An Interview with Ashley Lloyd


Editor: Thanks for giving some of your time to us, Ashley. It is a great honor
for us to interview you for our women’s series!


First climbs are super-special. How old were you developed an interest in
bouldering? Who were you with during your first bouldering session and where
was it?


Ashley Lloyd: I first began bouldering when I was 18, during my freshman year
at Colorado State when I met my husband and he took me bouldering at Rotary Park
(Horsetooth Reservoir near Fort Collins, CO). Gymnastics on rock - I was hooked
instantly!



Editor: You live in one of the most beautiful parts of the country: there are
so many amazing places to boulder in WY. Where else do you love to boulder?


Ashley Lloyd: Some of my favorite places to boulder outside of WY are: Red
Rocks, Hueco tanks, RMNP, Leavenworth, Squamish, Rotary, Joe's Valley, Little Cottonwood Canyon, Lost Horse Canyon (MT), Poudre Canyon.



Editor: Share your favorite FAs with us. What were they like?


Ashley Lloyd: Favorite FAs (lots of traverses!): Tigger Traverse (V7, Flaming Gorge),
Arrowhead (V6, The Source, Lander, WY), La Traverse'e de L'anniversaire (V6/7, Rock
Shop, Lander, WY), Bad Girls at the Beach (V5/6, Sinks Canyon, Lander, WY) and
many others.   


I also have lots of FFAs: Superkind Traverse (V11- for me anyway!), Tempest (V10, Vedauwoo), Cytogrinder (V8, Morrison), Turning Point (V8/9, Satellites, Boulder).

 
Hard to describe what they're like!
 
I really like to snake my husband - often he'll be closer to sending which motivates me to try really hard!  I'm terrified of heights so most of my FAs are not too high and have lots of holds to choose from.  I like climbs that have intricate beta that make me feel as if I'm flowing or dancing on the rock once I put the sequence together.  As you can see, traverses are my specialty!

 


Editor: That's fantastic! What is your favorite type of rock to boulder on and why?


Ashley Lloyd: Gneiss, because it often has lots of extra holds, which really
helps me deal with my negative ape index (arms like a T-Rex!) and height
challenge (I'm 4'10"). Also because it's solid and can form overhangs, and
is also often found in gorgeous mountain settings. 


Sandstone, like that found in Cody or Red Rocks, is a close second.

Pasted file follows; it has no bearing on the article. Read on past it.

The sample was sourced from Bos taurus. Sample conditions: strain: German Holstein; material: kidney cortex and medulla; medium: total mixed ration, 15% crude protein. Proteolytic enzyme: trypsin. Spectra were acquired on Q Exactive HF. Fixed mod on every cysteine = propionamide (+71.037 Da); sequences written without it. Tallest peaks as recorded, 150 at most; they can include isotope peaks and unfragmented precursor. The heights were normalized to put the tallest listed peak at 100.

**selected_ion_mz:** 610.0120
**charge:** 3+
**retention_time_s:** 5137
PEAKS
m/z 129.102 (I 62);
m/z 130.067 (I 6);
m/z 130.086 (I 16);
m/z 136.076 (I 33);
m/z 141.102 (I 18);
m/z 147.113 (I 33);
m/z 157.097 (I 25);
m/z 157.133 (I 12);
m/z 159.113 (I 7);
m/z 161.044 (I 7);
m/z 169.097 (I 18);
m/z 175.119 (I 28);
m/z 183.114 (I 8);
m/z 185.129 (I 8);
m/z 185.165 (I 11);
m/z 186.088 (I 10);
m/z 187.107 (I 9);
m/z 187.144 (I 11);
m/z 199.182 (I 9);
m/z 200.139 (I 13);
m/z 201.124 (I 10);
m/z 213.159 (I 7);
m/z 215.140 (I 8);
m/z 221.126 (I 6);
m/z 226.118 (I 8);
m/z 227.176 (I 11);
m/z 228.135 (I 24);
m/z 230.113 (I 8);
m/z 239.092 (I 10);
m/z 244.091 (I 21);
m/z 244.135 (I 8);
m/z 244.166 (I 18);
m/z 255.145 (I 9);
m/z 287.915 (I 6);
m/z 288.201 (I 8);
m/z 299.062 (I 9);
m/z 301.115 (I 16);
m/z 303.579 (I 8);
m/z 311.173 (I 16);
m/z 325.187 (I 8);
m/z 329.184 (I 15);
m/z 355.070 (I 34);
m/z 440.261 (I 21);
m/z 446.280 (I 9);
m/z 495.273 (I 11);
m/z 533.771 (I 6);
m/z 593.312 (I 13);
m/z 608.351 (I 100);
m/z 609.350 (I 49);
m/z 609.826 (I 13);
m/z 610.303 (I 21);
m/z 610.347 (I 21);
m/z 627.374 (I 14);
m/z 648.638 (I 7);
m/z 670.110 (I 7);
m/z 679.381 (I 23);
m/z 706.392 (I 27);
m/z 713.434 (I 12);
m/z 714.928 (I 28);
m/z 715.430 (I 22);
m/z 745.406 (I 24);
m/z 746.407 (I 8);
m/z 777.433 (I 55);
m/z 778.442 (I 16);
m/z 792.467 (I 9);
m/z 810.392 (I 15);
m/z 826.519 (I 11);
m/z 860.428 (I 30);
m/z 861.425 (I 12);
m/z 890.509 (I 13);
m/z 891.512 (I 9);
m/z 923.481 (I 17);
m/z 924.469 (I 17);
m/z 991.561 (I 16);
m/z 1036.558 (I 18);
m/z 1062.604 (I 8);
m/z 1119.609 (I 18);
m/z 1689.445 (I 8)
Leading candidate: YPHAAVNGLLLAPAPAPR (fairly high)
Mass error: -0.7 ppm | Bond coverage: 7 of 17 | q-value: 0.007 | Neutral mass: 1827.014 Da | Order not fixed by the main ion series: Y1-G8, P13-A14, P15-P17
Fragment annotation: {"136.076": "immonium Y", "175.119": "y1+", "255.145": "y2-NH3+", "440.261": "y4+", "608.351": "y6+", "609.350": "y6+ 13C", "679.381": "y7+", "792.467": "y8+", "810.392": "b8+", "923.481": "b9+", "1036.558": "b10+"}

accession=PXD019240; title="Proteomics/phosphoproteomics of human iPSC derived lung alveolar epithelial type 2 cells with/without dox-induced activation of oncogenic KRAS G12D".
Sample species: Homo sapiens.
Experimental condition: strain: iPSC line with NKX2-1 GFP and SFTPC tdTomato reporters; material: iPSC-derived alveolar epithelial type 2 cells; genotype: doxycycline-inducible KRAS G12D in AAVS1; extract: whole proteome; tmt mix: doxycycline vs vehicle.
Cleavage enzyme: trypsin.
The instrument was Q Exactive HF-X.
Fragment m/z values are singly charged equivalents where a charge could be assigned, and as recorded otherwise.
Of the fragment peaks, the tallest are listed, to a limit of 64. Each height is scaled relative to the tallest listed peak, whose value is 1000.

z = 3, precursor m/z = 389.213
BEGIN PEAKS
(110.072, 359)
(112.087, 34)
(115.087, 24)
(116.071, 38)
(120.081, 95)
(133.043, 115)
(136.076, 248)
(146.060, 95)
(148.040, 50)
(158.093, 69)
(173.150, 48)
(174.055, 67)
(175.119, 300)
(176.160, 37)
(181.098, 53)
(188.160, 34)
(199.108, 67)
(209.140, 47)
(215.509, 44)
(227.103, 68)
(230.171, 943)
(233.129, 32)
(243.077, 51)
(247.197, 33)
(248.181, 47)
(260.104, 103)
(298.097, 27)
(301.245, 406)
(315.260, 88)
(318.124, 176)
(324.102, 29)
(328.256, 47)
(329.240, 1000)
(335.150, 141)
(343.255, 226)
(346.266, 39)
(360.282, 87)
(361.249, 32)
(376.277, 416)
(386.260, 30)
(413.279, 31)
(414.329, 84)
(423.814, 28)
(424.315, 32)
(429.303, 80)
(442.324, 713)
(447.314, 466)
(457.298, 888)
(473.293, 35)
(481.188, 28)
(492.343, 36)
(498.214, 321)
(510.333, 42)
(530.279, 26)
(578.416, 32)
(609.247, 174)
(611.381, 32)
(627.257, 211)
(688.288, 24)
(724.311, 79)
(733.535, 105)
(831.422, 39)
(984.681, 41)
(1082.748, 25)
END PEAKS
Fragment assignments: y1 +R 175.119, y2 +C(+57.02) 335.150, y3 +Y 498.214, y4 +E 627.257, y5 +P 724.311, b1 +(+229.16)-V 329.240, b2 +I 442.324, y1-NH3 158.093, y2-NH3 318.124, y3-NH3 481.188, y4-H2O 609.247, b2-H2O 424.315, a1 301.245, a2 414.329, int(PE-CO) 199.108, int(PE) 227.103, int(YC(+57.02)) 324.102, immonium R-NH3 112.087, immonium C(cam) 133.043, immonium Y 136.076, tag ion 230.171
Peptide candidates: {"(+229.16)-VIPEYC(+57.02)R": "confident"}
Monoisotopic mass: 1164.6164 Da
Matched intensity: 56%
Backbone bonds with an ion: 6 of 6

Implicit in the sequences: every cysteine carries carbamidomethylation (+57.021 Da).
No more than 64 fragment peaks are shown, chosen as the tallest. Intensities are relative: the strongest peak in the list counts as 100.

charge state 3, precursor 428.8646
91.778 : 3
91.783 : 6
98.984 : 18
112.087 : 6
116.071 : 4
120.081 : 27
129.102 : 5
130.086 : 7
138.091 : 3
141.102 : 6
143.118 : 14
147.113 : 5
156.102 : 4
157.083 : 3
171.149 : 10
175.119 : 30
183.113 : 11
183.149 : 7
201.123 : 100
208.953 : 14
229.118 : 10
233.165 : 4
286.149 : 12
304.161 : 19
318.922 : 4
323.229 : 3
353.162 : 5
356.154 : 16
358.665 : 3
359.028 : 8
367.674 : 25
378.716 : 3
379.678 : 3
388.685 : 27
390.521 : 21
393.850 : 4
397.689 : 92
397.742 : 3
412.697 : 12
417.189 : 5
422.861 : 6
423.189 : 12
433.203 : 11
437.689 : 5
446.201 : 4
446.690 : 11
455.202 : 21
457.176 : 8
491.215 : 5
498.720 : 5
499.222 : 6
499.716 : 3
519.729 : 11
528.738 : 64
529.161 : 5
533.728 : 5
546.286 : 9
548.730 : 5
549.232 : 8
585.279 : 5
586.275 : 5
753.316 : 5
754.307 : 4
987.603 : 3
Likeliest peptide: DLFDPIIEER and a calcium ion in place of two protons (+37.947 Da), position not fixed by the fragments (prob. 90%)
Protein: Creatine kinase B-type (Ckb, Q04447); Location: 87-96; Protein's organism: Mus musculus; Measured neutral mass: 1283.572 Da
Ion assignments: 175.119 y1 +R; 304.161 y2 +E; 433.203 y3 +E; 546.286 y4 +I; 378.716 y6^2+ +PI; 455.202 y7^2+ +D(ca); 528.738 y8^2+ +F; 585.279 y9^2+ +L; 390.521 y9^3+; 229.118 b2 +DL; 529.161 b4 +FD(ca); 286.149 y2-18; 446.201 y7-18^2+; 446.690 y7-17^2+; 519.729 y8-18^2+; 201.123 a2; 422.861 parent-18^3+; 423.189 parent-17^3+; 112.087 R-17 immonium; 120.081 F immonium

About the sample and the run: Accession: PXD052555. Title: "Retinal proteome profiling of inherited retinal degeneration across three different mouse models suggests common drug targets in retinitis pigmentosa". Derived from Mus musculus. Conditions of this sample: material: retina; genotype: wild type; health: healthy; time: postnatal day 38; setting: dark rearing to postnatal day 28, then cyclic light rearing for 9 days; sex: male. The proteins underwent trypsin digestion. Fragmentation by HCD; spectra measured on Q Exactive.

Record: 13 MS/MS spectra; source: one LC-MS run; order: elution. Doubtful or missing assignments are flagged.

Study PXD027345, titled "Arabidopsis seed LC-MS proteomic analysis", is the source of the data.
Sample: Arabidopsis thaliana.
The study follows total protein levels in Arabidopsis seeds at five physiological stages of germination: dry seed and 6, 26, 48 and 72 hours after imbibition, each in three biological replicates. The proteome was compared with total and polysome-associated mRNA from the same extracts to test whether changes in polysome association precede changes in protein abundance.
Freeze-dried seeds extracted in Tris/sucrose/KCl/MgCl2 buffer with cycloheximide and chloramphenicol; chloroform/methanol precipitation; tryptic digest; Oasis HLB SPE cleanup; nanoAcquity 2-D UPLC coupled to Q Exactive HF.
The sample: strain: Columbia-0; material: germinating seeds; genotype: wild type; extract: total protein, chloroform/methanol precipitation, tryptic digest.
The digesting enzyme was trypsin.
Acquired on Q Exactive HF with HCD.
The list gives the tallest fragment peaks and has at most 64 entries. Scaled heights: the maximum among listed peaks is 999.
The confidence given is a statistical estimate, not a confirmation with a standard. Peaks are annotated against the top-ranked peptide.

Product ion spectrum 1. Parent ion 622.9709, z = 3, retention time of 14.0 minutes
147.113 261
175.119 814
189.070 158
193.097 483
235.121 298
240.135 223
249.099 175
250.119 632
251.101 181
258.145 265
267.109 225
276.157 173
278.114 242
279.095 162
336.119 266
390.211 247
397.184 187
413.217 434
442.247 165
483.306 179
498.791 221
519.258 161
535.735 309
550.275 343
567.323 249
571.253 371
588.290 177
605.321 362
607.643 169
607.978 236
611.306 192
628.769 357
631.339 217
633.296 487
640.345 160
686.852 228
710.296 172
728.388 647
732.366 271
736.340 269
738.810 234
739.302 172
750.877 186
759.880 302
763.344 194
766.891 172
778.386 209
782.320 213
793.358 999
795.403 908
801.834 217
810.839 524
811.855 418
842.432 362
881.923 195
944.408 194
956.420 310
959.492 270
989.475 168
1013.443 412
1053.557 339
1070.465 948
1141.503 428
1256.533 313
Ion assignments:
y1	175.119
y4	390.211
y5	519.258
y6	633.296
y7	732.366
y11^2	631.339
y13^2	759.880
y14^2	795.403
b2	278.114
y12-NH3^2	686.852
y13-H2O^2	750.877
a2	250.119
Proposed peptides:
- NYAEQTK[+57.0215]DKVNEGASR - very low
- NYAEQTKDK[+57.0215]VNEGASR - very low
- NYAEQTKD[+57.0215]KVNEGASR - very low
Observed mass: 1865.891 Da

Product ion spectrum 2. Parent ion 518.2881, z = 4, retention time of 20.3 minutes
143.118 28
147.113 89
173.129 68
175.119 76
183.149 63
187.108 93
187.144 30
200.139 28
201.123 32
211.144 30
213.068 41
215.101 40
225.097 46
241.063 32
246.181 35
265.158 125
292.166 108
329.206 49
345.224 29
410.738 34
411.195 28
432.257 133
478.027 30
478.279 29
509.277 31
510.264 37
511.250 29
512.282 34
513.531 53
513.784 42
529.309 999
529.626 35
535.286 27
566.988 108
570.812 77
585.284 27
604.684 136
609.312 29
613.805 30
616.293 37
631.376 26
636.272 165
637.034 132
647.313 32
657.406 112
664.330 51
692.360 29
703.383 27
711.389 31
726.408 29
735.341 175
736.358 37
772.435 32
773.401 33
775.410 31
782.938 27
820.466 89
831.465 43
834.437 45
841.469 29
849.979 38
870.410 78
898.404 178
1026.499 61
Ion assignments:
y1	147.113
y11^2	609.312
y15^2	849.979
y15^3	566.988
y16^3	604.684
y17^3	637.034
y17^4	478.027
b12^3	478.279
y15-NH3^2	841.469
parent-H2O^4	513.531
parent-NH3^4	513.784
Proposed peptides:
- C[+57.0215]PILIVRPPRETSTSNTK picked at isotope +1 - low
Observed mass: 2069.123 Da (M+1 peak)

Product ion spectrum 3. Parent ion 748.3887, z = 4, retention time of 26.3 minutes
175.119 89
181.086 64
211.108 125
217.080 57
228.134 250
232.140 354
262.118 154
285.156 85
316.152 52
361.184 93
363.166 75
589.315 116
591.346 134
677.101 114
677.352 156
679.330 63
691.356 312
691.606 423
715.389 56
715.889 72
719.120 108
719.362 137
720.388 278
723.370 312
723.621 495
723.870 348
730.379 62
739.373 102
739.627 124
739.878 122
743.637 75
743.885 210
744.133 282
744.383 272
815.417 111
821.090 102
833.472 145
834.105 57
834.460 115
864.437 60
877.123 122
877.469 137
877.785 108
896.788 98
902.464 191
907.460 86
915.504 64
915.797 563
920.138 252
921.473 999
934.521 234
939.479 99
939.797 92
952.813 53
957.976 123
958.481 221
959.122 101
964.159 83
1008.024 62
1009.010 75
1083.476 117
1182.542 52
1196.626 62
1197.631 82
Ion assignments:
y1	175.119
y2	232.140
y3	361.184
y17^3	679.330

Editor: What was it like bouldering with your family? That is truly fantastic,
because when your whole family loves a sport, bouldering anywhere becomes so
much more special. Would you agree? 


Ashley Lloyd: Yes, I agree, bouldering can be a great family sport. We've
always bouldered with our daughters, their first bouldering session outside was
when they were both a week old (they are nine and eleven now).  Then pretty much every weekend since (during the school year, several times a week in the summer).

We had some tough times when they were young, mainly when they
needed a nap and refused to sleep in the car seat or pack and play outside!
Belated "Sorry!" to all fellow boulderers that had to endure their screaming fits!  

It's a lot of fun to watch my daughters enjoy the sport and be strong young women. It gives them confidence and exposure to people and places that are unique and great for their personal development. 



Editor: I totally agree. Who would you say are some of your bouldering icons, male and female, who inspired you? 


Ashley Lloyd: Boulderers who have inspired me are: Annette Bunge from Morrison -
always so friendly, positive, and dedicated; Bronson McDonald from Estes Park -
so strong and doing her own thing in Hueco; Lynn Hill -amazing mental strength;
Alex Puccio - so, so powerful and shows that girls can dyno, Carlo Traversi - not
letting his smaller size limit him, and the best route setter ever; Katie Brown
- able to persevere despite her fear of falling, last but not least - David Lloyd
- for inspiring me to get off my butt and snake him whenever possible (also for
his dedication to developing new areas/problems with many low-balls and
traverses!). 

 

Editor: Wow...you just named the best of the best! Which bouldering qualities do you think are absolutely required to be a really good boulderer? I ask because they differ from person to person when I interview them.


Ashley Lloyd: Probably some power and decent finger strength, but mainly the
ability to find joy in puzzling out the problems that are appealing to you
(persistence). I have found that using the V rating system as more of a
starting point to get me to possible problems I will like, and then dropping
the expectations that go along with the numbers has helped me be a successful
long-term boulderer. If I'm not having fun on a problem, I'll move on to